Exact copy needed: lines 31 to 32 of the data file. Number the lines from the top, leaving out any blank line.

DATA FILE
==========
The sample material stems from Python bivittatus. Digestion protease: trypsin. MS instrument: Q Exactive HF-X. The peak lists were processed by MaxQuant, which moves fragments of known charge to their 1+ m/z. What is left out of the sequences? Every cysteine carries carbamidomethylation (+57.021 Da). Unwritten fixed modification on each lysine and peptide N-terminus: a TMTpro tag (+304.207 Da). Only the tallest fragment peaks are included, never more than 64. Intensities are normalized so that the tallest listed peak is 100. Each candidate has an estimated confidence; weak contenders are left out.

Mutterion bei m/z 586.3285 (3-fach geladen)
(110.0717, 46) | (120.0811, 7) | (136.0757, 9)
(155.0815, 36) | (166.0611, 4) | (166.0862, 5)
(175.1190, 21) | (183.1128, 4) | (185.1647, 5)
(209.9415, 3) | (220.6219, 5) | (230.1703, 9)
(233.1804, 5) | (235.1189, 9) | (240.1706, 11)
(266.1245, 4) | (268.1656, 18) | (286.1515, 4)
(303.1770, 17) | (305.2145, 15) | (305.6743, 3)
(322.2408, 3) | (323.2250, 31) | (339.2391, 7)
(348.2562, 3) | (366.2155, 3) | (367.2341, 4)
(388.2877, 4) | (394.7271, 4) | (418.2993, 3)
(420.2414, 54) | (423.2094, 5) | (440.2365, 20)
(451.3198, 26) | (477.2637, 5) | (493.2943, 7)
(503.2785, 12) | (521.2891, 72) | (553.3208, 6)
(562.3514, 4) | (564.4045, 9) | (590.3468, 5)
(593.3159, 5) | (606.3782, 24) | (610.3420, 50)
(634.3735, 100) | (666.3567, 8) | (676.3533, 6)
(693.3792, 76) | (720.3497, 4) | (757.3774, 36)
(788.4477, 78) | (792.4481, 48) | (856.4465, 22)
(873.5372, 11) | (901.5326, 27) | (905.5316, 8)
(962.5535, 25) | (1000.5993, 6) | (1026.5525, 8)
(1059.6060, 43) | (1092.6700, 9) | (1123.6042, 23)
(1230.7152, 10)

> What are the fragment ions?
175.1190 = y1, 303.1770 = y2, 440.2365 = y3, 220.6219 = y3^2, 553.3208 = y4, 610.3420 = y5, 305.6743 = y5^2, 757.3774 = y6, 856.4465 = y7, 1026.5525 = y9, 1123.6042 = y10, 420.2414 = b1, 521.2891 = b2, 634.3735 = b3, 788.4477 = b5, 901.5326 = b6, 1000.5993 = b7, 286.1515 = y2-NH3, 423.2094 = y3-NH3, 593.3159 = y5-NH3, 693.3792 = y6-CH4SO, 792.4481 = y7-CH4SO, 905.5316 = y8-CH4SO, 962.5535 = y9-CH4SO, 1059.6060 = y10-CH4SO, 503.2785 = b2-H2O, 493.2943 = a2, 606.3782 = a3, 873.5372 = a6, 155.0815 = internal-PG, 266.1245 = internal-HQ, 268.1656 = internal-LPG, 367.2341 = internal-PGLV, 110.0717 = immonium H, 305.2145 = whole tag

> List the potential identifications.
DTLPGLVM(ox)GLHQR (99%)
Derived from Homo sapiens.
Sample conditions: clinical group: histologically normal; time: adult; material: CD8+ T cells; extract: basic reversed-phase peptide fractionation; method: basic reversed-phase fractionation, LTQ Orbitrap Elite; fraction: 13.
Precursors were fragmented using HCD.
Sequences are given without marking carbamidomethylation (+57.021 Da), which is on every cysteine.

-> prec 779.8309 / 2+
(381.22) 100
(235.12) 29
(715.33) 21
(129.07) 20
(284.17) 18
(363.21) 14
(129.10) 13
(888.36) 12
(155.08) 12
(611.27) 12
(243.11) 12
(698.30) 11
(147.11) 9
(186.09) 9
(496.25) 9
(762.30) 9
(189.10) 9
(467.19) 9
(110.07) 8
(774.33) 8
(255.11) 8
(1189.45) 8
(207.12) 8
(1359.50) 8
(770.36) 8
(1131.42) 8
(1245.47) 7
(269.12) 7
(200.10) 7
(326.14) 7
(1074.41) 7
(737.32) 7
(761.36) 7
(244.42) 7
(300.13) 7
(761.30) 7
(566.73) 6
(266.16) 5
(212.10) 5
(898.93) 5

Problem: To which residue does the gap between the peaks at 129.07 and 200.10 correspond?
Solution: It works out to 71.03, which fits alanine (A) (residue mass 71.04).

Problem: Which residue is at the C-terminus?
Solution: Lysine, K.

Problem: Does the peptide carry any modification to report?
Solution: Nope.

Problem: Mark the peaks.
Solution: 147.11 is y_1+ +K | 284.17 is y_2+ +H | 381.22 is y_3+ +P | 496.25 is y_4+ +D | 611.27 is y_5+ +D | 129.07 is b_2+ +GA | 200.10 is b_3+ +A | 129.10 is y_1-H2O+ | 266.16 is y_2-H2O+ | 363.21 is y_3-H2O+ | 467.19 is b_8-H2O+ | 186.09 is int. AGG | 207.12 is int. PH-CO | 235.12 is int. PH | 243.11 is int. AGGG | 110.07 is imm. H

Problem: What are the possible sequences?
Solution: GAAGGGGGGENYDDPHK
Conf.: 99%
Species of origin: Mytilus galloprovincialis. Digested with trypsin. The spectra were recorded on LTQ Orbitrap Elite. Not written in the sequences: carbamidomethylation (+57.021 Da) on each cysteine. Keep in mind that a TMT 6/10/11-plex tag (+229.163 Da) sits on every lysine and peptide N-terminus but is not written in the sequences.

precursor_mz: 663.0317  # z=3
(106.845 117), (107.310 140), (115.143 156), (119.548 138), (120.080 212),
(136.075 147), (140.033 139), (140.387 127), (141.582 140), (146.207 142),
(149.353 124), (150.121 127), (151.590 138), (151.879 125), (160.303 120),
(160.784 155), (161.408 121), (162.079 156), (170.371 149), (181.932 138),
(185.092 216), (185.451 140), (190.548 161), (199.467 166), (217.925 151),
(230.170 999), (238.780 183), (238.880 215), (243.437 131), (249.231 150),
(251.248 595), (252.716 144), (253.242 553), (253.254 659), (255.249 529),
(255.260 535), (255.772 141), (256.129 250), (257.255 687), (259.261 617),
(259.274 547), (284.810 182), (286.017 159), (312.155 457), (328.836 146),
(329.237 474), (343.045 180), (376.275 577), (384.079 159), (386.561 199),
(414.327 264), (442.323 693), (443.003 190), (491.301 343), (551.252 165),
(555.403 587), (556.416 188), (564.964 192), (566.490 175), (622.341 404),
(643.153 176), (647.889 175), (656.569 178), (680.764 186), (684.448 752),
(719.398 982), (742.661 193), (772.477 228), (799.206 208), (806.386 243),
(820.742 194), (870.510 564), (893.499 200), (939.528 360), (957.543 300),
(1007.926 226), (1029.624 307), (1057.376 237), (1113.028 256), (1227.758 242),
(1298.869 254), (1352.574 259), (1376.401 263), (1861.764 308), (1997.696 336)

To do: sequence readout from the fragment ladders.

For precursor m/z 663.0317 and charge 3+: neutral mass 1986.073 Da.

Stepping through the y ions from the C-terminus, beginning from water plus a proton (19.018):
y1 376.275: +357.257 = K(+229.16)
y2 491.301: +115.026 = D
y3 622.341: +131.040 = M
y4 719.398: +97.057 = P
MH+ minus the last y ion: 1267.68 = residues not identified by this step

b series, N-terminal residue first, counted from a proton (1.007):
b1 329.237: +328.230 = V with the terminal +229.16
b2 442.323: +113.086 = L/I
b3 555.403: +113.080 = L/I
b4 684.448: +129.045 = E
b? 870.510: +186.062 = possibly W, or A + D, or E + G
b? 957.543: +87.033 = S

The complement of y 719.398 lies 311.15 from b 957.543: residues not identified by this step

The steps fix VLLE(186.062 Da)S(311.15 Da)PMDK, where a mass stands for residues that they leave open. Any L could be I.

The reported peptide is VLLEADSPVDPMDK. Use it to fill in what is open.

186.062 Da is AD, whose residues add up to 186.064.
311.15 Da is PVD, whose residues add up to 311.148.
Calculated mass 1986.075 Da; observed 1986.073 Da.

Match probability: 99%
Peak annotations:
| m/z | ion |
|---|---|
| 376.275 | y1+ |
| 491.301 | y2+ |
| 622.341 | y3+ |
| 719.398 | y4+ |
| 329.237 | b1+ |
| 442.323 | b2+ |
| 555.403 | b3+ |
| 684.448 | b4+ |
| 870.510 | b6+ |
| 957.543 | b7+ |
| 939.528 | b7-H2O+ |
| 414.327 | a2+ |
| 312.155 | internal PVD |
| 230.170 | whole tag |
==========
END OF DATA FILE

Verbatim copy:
Precursors were fragmented using HCD.
Sequences are given without marking carbamidomethylation (+57.021 Da), which is on every cysteine.